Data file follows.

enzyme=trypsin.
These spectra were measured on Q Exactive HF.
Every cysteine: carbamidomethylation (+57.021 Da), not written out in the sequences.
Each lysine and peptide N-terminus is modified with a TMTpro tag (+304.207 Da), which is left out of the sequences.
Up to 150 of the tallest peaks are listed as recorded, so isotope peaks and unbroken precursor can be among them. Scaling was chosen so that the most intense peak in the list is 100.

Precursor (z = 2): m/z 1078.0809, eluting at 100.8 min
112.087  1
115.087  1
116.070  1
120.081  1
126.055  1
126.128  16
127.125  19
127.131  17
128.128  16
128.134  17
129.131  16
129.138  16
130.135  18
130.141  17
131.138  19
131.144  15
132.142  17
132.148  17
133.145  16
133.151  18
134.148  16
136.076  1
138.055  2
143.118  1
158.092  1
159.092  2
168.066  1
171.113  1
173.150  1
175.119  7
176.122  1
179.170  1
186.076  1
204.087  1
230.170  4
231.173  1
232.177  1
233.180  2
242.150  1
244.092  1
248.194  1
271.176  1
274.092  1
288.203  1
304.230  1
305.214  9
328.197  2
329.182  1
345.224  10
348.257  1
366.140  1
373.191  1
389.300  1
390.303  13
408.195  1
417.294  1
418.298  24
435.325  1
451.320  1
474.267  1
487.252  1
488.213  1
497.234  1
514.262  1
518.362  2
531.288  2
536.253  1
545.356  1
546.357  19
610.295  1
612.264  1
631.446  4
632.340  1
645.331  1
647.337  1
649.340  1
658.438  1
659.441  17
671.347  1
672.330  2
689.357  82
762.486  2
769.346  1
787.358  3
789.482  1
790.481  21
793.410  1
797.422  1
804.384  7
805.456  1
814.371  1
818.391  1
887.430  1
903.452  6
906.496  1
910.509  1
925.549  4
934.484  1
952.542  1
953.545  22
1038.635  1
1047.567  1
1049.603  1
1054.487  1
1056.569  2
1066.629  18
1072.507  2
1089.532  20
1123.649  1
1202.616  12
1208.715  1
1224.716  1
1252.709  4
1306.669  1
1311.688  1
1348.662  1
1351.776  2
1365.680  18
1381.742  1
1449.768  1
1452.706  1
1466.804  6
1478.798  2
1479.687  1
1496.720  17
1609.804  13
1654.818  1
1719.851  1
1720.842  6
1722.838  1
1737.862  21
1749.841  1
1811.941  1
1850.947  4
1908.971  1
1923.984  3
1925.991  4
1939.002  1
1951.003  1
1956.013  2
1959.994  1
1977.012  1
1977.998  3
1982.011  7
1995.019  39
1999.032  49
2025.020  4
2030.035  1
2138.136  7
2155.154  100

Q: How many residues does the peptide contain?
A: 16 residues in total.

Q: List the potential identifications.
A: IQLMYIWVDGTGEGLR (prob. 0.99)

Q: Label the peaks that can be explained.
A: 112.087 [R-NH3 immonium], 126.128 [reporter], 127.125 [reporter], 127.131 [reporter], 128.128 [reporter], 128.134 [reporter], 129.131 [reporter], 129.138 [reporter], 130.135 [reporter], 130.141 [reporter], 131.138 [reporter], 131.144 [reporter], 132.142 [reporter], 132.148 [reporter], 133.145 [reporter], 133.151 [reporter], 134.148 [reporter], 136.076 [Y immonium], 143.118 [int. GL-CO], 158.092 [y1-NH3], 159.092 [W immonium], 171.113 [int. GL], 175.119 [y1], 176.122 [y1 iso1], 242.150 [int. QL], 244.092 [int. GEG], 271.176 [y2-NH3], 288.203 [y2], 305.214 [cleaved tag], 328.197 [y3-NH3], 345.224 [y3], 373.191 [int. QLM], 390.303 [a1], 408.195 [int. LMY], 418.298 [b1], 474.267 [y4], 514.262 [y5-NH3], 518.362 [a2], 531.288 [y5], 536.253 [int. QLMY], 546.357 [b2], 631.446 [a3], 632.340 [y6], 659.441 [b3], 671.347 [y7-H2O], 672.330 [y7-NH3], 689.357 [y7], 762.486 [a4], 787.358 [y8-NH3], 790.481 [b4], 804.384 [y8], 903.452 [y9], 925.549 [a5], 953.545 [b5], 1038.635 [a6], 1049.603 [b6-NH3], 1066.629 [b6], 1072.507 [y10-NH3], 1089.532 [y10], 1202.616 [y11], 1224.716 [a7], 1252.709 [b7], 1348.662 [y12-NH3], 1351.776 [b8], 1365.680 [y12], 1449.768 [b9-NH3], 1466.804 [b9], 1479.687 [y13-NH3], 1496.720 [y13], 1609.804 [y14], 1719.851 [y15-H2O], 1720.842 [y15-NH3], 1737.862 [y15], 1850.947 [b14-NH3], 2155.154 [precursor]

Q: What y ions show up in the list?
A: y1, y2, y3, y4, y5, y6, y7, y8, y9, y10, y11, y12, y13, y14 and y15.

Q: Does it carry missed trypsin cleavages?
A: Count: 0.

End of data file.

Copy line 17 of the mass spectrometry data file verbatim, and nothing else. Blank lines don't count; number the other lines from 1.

129.131  16